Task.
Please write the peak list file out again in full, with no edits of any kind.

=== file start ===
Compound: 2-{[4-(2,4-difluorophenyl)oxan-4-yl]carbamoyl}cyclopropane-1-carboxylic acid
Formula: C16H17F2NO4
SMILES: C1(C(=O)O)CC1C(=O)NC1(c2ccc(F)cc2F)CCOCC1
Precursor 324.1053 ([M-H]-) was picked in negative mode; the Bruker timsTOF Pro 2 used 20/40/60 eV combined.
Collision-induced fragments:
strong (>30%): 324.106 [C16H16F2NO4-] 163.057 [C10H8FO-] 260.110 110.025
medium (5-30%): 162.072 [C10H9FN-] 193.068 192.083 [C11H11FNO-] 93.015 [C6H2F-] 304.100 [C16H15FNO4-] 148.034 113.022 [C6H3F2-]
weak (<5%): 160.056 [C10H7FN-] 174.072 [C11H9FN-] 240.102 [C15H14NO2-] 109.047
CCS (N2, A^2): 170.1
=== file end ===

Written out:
Compound: 2-{[4-(2,4-difluorophenyl)oxan-4-yl]carbamoyl}cyclopropane-1-carboxylic acid
Formula: C16H17F2NO4
SMILES: C1(C(=O)O)CC1C(=O)NC1(c2ccc(F)cc2F)CCOCC1
Precursor 324.1053 ([M-H]-) was picked in negative mode; the Bruker timsTOF Pro 2 used 20/40/60 eV combined.
Collision-induced fragments:
strong (>30%): 324.106 [C16H16F2NO4-] 163.057 [C10H8FO-] 260.110 110.025
medium (5-30%): 162.072 [C10H9FN-] 193.068 192.083 [C11H11FNO-] 93.015 [C6H2F-] 304.100 [C16H15FNO4-] 148.034 113.022 [C6H3F2-]
weak (<5%): 160.056 [C10H7FN-] 174.072 [C11H9FN-] 240.102 [C15H14NO2-] 109.047
CCS (N2, A^2): 170.1